Earlier this week Eli Manning came under fire because it was reported that he wanted to be the highest paid player in football, a report that Eli has since refuted. When news spread Eli sought to be the most paid, plenty of pundits and analysts were in a tizzy because they couldn’t believe that someone as “bad” as Eli Manning wanted to be paid as if he was the best player in the game. Just for some brief history, here are some criticisms Eli has received throughout the years:
“Eli Manning is not elite. He never has been.” –Shannon Sharpe on ESPN’s First Take w/Skip Bayless
Referring to 2013, Skip Bayless cites that “this is the 3rd time Eli Manning has lead the league in interceptions.” Bayless added, “maybe he’s starting to turn back into the second level quarterback permanently. I’ll give him second level but I won’t give him elite.”
Boomani Jones tweeted:
serious question: how long should the giants keep paying eli for what he already did? forever? help me out.
— El Flaco (@bomani_jones) August 18, 2015
I get it, statistically Eli is far from the greatest quarterback in the league. At times he’s turnover prone, he’s not a scrambler, and the Giants haven’t been to the playoffs since 2011 en route to their last Superbowl. All valid reasons to point out that Eli might not be worth elite QB money. I believe Eli when he said those words never came out of his mouth. Manning strikes me as being too laid back to ever be the one beating his chest and saying he wants to be numero uno in the league. I see nothing wrong with Eli wanting to be fairly compensated but I do take issue with everyone else proclaiming that Eli is not worth the money he is paid and will be paid when a new agreement is reached. Let’s explore.
Growing up my mother often played John P. Kee and the New Life Choir’s song Show Up!, which is basically a statement to have faith that God will show up when the time is right. James Harrison recently made headlines by stating that his sons would have to return their participation trophies. According to Harrison you have to do more than show up, you have to earn your trophies. Which is true. However, there is something to be said for being in it to win it; for showing up. How does all of this apply to Manning you ask? Eli is the current iron man streak holder in the NFL having started in 167 straight games. In football where learning a system, building a rapport with your teammates, timing, and understanding an offense, etc. are essential to success, knowing that the player at the “most important” position will be there to participate is in itself worthy of a huge payday. Part of that salary is paying that person to show up. Moreover, based on his production in the past, the Giants have faith Eli will perform as needed, in an elite way, when needed. The Giants’ success has always been a complete team effort; no one person is responsible for their victories. But what is a big part of each victory is that the right person shows up at the right time, whether that’s making a helmet catch, setting the tone of a game by forcing a safety, or making not only a spectacular pass but then connecting with the person who made yet another amazing catch. It’s about showing up and Manning has proven to do just that.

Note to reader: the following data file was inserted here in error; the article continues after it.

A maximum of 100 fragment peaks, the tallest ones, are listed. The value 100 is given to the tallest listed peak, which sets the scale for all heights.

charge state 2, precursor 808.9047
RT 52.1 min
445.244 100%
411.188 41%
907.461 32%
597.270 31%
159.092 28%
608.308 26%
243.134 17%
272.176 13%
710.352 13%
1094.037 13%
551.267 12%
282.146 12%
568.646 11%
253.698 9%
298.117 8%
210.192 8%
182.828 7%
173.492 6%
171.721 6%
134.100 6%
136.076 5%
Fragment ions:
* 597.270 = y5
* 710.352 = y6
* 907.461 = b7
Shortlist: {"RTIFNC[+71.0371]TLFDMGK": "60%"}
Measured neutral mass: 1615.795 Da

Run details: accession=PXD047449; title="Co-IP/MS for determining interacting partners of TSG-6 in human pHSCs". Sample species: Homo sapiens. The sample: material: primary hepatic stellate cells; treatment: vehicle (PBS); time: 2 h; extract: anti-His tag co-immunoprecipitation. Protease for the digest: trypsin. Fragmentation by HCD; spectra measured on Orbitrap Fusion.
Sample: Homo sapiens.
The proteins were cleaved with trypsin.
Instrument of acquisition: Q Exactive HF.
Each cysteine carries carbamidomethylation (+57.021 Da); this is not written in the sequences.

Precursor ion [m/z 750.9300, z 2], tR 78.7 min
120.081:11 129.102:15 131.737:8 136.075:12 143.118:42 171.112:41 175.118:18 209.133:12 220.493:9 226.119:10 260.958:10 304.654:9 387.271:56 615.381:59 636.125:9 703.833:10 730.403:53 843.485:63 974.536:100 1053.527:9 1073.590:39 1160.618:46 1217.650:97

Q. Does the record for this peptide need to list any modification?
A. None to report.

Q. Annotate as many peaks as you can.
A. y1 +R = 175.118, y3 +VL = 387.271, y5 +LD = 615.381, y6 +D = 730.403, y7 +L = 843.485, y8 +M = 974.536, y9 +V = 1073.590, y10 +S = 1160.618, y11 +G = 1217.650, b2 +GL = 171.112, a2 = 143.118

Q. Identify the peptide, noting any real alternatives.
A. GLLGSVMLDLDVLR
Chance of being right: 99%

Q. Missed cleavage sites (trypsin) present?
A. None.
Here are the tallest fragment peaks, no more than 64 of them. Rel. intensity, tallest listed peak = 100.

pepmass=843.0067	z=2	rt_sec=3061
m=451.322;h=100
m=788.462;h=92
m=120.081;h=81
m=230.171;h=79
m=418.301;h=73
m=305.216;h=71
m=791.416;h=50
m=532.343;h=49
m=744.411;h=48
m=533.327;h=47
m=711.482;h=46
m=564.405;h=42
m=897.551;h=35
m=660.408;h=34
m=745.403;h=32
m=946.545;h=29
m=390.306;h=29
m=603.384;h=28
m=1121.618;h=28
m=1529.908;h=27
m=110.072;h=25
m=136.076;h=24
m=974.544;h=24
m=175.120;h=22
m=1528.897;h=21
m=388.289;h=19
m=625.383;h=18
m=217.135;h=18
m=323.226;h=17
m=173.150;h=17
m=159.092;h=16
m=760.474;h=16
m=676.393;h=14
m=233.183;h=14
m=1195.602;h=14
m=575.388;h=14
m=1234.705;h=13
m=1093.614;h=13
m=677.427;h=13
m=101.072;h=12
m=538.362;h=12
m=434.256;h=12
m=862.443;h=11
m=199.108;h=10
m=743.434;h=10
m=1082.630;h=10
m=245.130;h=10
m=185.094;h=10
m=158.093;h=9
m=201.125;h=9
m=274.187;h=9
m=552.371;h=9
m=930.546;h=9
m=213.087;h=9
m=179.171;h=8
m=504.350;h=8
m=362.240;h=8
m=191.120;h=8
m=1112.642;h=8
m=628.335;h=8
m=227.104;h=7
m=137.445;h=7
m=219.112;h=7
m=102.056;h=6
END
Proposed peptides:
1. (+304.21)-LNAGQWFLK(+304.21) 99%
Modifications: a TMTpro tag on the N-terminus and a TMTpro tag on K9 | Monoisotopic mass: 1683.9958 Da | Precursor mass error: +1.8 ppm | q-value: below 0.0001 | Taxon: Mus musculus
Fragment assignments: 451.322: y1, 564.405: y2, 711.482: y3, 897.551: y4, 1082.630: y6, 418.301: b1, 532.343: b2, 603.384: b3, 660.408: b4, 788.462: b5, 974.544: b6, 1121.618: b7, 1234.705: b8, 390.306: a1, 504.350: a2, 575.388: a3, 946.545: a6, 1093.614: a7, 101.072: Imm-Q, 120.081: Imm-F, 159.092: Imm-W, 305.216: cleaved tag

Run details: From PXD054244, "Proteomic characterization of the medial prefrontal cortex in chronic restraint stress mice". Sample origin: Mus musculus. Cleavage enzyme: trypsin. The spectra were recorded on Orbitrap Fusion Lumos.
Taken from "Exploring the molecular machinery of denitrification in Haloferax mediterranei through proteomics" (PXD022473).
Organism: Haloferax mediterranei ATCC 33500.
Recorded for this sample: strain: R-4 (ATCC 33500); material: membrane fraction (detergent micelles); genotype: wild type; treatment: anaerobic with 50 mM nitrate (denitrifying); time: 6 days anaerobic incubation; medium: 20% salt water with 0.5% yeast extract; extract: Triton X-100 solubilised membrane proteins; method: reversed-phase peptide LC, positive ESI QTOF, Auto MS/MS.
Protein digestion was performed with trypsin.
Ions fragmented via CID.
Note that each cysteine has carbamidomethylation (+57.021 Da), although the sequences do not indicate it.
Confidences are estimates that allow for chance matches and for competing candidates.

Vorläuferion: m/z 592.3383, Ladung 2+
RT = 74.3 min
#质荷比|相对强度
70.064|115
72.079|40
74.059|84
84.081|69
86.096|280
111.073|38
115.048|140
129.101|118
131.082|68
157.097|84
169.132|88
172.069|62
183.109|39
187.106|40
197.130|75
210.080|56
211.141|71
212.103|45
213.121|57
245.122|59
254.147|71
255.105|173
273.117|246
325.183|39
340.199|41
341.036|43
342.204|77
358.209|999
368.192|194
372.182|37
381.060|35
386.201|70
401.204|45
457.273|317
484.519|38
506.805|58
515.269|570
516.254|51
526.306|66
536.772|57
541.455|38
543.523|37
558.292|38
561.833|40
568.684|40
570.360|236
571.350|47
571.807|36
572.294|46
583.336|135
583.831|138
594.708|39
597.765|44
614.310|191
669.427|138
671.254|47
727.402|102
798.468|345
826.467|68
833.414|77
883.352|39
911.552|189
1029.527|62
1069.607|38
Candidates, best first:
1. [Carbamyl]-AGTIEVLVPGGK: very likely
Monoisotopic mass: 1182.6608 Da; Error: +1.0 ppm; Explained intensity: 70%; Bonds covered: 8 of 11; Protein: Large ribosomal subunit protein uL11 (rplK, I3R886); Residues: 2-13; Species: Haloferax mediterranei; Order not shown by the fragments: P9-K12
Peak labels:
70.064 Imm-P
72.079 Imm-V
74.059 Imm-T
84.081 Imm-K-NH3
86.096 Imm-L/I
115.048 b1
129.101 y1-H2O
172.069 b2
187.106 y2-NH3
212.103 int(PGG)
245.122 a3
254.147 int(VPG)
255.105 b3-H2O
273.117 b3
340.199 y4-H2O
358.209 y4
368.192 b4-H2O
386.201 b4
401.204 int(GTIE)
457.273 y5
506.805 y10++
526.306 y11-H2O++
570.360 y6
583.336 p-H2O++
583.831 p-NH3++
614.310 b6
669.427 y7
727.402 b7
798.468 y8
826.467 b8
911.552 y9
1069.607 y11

What have you done for me lately?
As Bomani stated, how long should the Giants keep paying Eli for past performance? Most athletes are paid based on past performance with expectations (or hopes) of repeat performances. That’s the whole concept of a contract year. Hell, almost everything we do is based on past performance. While Manning is criticized for his poor performance in the past, we can’t counter that by saying, “that’s in the past,” that’s an Eagles fan way of thinking. Consider this, a resume is nothing more than a summary of what you’ve done in the past. When you apply for a job, have an interview, are asked to sit on a panel, you’re questioned about your past experience and expertise. In 2011, Eli Manning threw for 4933 yards, 29 TDs, 16 interceptions, and finished with a passer rating of 92.9. In 2014 Manning threw for 4410 yards, 30 TDs, 14 interceptions, and finished with a passer rating of 92.1. 2011 was a Superbowl season and Manning’s stats last year were close to his stats in a championship season. Yes Odell Beckham, Jr. had a lot to do with last year’s success, but Victor Cruz and Hakeem Nicks had a lot to do with 2011’s success and Manning and the Giants feel that Beckham and Cruz together might help repeat last year’s numbers in pursuit of another championship (defensive problems notwithstanding). Finally, Eli (along with his brother Peyton) hold the single season record for the most 4th quarter comebacks in NFL history (7). That wasn’t done last season but it is a part of Manning’s complete body of work.
Basically, Manning has shown in the past that while at times his performance has been subpar, it has also been above par and yes, most franchises might be willing to take that gamble. In the 2011-12 NFC Championship game against the San Francisco 49ers Manning was sacked 6 times and knocked down 12 times, yet each time he got right back up and went to work. Those numbers aren’t highlighted when assessing a QB’s performance in a game. Tenacity is a characteristic of Elite. Not buckling under pressure is absolutely a component of excellence. Elite doesn’t have to mean perfect performance, sometimes, the potential for excellence is a worthy investment, especially if that investment has paid off in the past. I challenge the concept that elite only pertains to a (mostly) mistake free performance. Perfection is a goal which is rarely achieved, however, its pursuit can be perfect. In those instances those participation trophies become performance trophies, and the term elite becomes more reflective of what that word really means, not flawless, but rather being committed to excellence and success in spite of your flaws.